Brush and Vacuum Your Carpet
If you just vacuum automotive carpets, you will leave dirt and grim behind. Removing the dirt requires a stiff brush to scrub with while vacuuming up all the debris that comes up. When you do this, you will see all the dirt and particles bounce through the surface, and you can then suck them up with your vacuum.
You’ll see the dirt particles bounce to the surface so you can suck them up with your shop vacuum as part of your auto detailing.
Wash Plastic and Vinyl
Apply soap to vinyl and plastic surfaces and scrub with a softer scuffing pad. Put extra effort into textured and recessed areas. Wipe the surface with a clean, damp, lint-free cloth and let it dry.
Apply Non-Silicone Dash and Vinyl Protectant
Silicone attracts more dust, so you’ll have to clean it more often; a shiny dash reflects into your windshield, reducing your vision, especially at nighttime. Using a non-silicone matte finish vinyl protectant will not only reduce glare, but they also look great!
Rinse your car before washing
When your car is dirty and dry, you’ll grind surface dust and road grit into your paint finish. Always start with a clear water rinse to remove as much dust and dirt as possible, as the professionals do.
Forget the Sponge; use a Microfiber Mitt
Sponges grab and hold dirt in their pores, which means you will eventually use a sandpaper sponge to scratch the paint on your vehicle. We recommend a microfiber mitt as it releases the dirt and grime while you go.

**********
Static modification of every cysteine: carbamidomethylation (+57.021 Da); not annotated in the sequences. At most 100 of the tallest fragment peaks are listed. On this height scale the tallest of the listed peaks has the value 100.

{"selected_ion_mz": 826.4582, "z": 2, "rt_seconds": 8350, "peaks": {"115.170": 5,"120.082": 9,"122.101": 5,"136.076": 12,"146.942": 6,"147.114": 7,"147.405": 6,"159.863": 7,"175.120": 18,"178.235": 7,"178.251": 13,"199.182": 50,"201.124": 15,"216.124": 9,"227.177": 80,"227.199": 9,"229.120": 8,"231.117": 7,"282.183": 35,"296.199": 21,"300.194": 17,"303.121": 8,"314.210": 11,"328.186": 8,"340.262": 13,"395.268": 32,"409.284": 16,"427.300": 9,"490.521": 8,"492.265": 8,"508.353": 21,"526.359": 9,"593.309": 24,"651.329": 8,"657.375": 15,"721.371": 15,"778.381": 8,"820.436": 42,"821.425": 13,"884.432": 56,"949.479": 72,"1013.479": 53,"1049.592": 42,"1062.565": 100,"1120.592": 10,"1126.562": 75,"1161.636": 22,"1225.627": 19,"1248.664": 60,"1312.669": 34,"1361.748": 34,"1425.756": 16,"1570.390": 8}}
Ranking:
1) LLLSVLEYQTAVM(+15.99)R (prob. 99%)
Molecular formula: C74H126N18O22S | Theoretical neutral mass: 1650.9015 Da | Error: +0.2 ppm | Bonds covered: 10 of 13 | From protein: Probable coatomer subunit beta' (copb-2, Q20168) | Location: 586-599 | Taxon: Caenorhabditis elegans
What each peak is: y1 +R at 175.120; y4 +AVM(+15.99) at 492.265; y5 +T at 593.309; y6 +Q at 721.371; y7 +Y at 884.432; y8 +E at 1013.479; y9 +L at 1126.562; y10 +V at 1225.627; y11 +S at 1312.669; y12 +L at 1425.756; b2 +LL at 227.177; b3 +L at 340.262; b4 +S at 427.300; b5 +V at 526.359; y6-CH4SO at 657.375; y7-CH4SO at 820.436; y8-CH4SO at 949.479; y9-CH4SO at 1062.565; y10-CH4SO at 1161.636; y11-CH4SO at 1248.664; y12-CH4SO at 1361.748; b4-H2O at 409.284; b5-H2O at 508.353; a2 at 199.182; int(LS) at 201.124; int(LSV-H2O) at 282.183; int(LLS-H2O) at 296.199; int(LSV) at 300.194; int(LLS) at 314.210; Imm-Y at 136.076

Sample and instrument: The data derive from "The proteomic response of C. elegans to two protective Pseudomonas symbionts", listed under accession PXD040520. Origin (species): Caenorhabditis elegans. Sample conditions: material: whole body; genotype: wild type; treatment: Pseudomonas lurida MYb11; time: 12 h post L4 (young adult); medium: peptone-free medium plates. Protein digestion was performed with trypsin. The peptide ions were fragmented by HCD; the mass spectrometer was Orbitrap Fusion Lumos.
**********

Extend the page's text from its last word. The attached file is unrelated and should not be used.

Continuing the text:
Wash With the Right Suds
Yes, dish soap is a great degreaser and removes old wax, but it is not good for your car’s paint because it sucks important oils out of the finish of your paint, effectively shortening the lifespan of your paint job. Head into a car wash where you can do it yourself, or head to an auto parts store for a cleaner specially formulated for your car. If you have a second bucket, fill that one with water to rinse your mitt during your wash to prevent scratches. When you are done, toss that mitt into the washing machine to get it clean and ready for next time.
Dry With a Microfiber Towel
Even though chamois soak up water, they don’t pick up grit that’s left behind after rinsing. A microfiber towel collects particles, malking them better than a chamois. Rinse the towel in clean water to remove the grit, and then wring and keep drying during your DIY car wash.
Get a Mirror Finish With Synthetic Wax
Carnauba wax is fantastic; however, we prefer a liquid wax by Meguiar’s that leaves the newer synthetic polymer wax’s wet-gloss look. Even though it is pricier than other synthetics, it doesn’t leave a white film on plastic or trim—which is a real advantage. Plus, it’s easy to apply. Simply apply the wax to the foam applicator and rub it into the finish with a swirling motion. Then wipe off the haze with a microfiber towel. Swap to a clean towel as soon as the first one loads up for a faster shine.
Last is the Glass
Once you’ve cleaned the inside of your windows before you cleaned the dash and applied vinyl protectant, the glass is again smeary. That’s why the professionals save glass cleaning until the very end. Cleaning the windows last removes all treatment overspray and leaves you sparkling clean windows.
Last things Wash the Windows, Including the Top Edges
Have you ever noticed that line of grime on the tops of windows when they’re rolled part way down? Most people overlook this detail when giving their vehicle a quick wash. A few minutes with Windex and a clean rag is all it takes.
At Foothill Auto Service, we are proud to provide you with the best in-house 3-year/36,000-mile guarantee in the Lake Forest area and a TechNet 36-month/36,000-mile warranty in case you are traveling. Call our friendly service desk today or schedule an appointment online so we can take great care of you and your vehicle.
We look forward to seeing you soon!